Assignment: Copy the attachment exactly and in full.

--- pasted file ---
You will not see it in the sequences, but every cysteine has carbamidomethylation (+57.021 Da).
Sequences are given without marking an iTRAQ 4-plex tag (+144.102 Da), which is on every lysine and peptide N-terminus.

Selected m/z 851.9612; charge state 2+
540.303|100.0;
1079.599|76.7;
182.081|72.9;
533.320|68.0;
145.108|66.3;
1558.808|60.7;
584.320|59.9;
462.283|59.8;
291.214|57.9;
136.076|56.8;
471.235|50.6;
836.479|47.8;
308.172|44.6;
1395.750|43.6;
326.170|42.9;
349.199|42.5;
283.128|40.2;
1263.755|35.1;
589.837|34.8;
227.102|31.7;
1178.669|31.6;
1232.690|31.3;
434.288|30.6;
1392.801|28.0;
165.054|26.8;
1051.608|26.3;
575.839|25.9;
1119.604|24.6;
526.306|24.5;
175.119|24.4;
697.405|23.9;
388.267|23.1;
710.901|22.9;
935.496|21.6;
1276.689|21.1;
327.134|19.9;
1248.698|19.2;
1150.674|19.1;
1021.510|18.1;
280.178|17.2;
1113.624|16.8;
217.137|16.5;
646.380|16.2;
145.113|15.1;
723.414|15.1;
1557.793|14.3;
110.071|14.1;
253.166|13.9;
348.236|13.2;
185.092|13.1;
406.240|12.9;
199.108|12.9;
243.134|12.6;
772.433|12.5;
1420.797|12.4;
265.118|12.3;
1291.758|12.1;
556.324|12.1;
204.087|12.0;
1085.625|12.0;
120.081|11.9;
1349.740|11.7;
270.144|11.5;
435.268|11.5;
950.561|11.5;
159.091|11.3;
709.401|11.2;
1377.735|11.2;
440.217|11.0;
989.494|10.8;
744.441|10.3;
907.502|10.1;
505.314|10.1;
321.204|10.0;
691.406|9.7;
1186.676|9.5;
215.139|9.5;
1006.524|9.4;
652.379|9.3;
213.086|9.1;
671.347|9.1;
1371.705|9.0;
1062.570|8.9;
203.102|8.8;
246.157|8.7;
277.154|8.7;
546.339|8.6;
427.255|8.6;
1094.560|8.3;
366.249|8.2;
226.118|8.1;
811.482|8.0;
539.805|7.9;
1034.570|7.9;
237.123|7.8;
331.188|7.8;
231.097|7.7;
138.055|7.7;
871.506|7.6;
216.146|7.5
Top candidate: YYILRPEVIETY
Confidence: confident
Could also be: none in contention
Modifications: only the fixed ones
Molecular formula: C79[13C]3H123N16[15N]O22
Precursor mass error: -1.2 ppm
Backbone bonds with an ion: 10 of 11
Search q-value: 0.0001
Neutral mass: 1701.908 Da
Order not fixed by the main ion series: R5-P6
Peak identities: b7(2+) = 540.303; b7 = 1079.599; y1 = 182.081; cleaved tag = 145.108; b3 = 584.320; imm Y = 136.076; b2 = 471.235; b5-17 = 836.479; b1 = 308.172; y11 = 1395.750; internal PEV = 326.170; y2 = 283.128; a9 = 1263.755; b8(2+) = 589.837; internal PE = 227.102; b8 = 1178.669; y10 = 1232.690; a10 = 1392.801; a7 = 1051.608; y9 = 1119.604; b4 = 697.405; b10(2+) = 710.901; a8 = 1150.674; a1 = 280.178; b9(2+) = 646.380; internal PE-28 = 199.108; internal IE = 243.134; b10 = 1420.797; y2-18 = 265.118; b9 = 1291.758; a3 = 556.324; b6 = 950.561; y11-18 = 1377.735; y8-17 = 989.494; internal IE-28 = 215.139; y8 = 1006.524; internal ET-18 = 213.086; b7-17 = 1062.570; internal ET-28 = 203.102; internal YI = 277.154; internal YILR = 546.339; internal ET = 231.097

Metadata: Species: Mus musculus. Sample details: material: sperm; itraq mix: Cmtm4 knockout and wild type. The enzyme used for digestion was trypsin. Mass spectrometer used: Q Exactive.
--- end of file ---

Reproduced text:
You will not see it in the sequences, but every cysteine has carbamidomethylation (+57.021 Da).
Sequences are given without marking an iTRAQ 4-plex tag (+144.102 Da), which is on every lysine and peptide N-terminus.

Selected m/z 851.9612; charge state 2+
540.303|100.0;
1079.599|76.7;
182.081|72.9;
533.320|68.0;
145.108|66.3;
1558.808|60.7;
584.320|59.9;
462.283|59.8;
291.214|57.9;
136.076|56.8;
471.235|50.6;
836.479|47.8;
308.172|44.6;
1395.750|43.6;
326.170|42.9;
349.199|42.5;
283.128|40.2;
1263.755|35.1;
589.837|34.8;
227.102|31.7;
1178.669|31.6;
1232.690|31.3;
434.288|30.6;
1392.801|28.0;
165.054|26.8;
1051.608|26.3;
575.839|25.9;
1119.604|24.6;
526.306|24.5;
175.119|24.4;
697.405|23.9;
388.267|23.1;
710.901|22.9;
935.496|21.6;
1276.689|21.1;
327.134|19.9;
1248.698|19.2;
1150.674|19.1;
1021.510|18.1;
280.178|17.2;
1113.624|16.8;
217.137|16.5;
646.380|16.2;
145.113|15.1;
723.414|15.1;
1557.793|14.3;
110.071|14.1;
253.166|13.9;
348.236|13.2;
185.092|13.1;
406.240|12.9;
199.108|12.9;
243.134|12.6;
772.433|12.5;
1420.797|12.4;
265.118|12.3;
1291.758|12.1;
556.324|12.1;
204.087|12.0;
1085.625|12.0;
120.081|11.9;
1349.740|11.7;
270.144|11.5;
435.268|11.5;
950.561|11.5;
159.091|11.3;
709.401|11.2;
1377.735|11.2;
440.217|11.0;
989.494|10.8;
744.441|10.3;
907.502|10.1;
505.314|10.1;
321.204|10.0;
691.406|9.7;
1186.676|9.5;
215.139|9.5;
1006.524|9.4;
652.379|9.3;
213.086|9.1;
671.347|9.1;
1371.705|9.0;
1062.570|8.9;
203.102|8.8;
246.157|8.7;
277.154|8.7;
546.339|8.6;
427.255|8.6;
1094.560|8.3;
366.249|8.2;
226.118|8.1;
811.482|8.0;
539.805|7.9;
1034.570|7.9;
237.123|7.8;
331.188|7.8;
231.097|7.7;
138.055|7.7;
871.506|7.6;
216.146|7.5
Top candidate: YYILRPEVIETY
Confidence: confident
Could also be: none in contention
Modifications: only the fixed ones
Molecular formula: C79[13C]3H123N16[15N]O22
Precursor mass error: -1.2 ppm
Backbone bonds with an ion: 10 of 11
Search q-value: 0.0001
Neutral mass: 1701.908 Da
Order not fixed by the main ion series: R5-P6
Peak identities: b7(2+) = 540.303; b7 = 1079.599; y1 = 182.081; cleaved tag = 145.108; b3 = 584.320; imm Y = 136.076; b2 = 471.235; b5-17 = 836.479; b1 = 308.172; y11 = 1395.750; internal PEV = 326.170; y2 = 283.128; a9 = 1263.755; b8(2+) = 589.837; internal PE = 227.102; b8 = 1178.669; y10 = 1232.690; a10 = 1392.801; a7 = 1051.608; y9 = 1119.604; b4 = 697.405; b10(2+) = 710.901; a8 = 1150.674; a1 = 280.178; b9(2+) = 646.380; internal PE-28 = 199.108; internal IE = 243.134; b10 = 1420.797; y2-18 = 265.118; b9 = 1291.758; a3 = 556.324; b6 = 950.561; y11-18 = 1377.735; y8-17 = 989.494; internal IE-28 = 215.139; y8 = 1006.524; internal ET-18 = 213.086; b7-17 = 1062.570; internal ET-28 = 203.102; internal YI = 277.154; internal YILR = 546.339; internal ET = 231.097

Metadata: Species: Mus musculus. Sample details: material: sperm; itraq mix: Cmtm4 knockout and wild type. The enzyme used for digestion was trypsin. Mass spectrometer used: Q Exactive.